“Any fool can know. The point is to understand.” – Albert Einstein
Ask yourself this: Do you need to be something to understand something? And if you can’t understand that something or someone, can you still reach a point of empathy and connection?
I’m trying to figure out just how much I need to share in common with someone for me to be able to understand him/her and connect. Are there cleavage points where my philosophies or ways of living are just too different from someone else’s for me to be able to communicate with that person?
I live in a liberal city in a democratic corner of the world, so I bump into others who espouse those ideas. It has been a long time since I’ve delved into a longer traveling adventure abroad so I’m not coming across many people who have inherently different upbringings, morals, or ideas. And that kinda sucks.
For some reason, I’ve always been a bit of a devil’s advocate. I like to debate and discuss in small groups and hear about what fires people up in life. As I get older, I see that it’s not always about the conflict. There are many identity points for people that they don’t want to fight about with others. They just want to have the space and freedom to be and live their truth. Live and let live.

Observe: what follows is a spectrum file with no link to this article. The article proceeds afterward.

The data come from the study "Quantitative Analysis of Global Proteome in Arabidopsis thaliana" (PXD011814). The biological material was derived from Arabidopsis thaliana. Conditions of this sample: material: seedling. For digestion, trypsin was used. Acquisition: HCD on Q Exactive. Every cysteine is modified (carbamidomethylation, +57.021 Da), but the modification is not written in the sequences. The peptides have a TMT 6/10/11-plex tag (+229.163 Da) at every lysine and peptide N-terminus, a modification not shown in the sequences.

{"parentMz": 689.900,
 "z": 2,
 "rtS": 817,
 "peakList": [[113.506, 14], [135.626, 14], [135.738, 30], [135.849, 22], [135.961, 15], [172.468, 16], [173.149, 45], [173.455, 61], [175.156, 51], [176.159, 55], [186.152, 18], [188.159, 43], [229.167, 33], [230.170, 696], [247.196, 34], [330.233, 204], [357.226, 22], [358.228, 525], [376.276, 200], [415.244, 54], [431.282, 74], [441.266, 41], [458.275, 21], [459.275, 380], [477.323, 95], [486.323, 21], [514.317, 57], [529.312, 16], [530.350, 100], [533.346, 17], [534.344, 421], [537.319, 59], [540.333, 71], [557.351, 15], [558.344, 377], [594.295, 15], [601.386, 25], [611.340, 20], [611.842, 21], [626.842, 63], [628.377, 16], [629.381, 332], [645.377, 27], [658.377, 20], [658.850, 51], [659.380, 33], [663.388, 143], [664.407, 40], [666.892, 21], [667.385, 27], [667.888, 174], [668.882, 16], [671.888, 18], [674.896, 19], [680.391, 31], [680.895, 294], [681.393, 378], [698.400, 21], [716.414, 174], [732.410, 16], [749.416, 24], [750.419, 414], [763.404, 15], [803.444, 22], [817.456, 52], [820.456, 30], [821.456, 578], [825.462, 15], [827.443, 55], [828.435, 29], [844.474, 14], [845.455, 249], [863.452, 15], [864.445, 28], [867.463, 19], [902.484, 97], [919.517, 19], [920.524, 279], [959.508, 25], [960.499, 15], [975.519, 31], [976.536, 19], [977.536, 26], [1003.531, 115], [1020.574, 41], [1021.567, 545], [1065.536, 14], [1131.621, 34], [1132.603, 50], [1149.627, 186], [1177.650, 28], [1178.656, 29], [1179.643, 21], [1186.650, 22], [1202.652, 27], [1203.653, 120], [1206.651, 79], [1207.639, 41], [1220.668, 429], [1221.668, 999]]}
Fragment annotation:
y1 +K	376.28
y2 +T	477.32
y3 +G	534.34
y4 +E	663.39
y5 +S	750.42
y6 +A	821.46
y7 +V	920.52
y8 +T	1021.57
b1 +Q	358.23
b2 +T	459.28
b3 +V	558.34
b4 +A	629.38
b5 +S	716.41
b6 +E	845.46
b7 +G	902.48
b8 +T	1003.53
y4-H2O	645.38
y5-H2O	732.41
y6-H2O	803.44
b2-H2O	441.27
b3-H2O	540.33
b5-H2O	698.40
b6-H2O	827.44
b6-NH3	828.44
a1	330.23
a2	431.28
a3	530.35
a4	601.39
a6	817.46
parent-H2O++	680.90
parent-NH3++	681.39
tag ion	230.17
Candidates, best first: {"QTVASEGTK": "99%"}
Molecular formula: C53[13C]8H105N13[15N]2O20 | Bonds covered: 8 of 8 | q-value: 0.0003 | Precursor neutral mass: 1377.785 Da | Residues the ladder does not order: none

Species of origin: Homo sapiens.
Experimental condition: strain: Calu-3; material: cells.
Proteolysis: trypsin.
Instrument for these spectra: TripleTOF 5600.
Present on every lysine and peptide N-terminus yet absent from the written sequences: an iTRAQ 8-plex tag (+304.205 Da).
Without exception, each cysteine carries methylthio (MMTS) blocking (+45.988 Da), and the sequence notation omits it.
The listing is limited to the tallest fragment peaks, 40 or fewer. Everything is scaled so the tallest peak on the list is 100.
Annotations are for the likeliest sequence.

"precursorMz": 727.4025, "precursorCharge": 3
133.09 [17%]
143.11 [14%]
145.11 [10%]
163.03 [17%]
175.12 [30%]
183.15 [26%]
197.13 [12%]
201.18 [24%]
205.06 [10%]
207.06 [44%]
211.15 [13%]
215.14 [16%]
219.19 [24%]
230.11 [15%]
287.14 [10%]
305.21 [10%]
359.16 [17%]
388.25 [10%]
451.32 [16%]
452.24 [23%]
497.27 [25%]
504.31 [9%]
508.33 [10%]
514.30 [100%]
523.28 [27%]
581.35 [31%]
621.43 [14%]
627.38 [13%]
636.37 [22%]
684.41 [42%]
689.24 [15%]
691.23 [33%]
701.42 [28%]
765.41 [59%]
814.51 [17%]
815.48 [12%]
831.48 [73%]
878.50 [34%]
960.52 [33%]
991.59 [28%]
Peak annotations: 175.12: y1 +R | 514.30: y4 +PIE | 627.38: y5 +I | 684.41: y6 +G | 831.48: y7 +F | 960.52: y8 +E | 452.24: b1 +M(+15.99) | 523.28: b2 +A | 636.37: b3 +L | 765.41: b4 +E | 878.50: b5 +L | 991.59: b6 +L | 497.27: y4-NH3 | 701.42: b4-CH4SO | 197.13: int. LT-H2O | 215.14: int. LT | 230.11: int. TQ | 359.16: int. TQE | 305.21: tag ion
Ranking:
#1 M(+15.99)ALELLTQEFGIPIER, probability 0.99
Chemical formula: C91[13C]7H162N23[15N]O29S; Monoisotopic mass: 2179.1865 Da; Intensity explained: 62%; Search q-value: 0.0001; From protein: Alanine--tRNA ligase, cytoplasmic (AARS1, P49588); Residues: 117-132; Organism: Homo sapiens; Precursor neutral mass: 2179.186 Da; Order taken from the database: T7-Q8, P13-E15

Why, then, is it so hard for people to live and let live? When someone chooses the opposite of what we’ve chosen, why do we knock down their choice or why do they knock down ours? Are we all so insecure that these differences are an attack on how we live?
I am far from innocent in this endless game. I find myself shit-talking about others all too often, and what I’m really doing is validating my own choices as the most sound and sane ones. I would not go so far as to say that I am either completely sound or sane, so I know that I need to do some work in this area.
Are you judgmental of others? If you answered no, are you getting close enough to others to see the personal decisions they’ve made for themselves in life?
- Making Judgments and Being Judgmental, Psychology Today
- Heuristics in Judgment Making
- Psychology: The Question of Judgment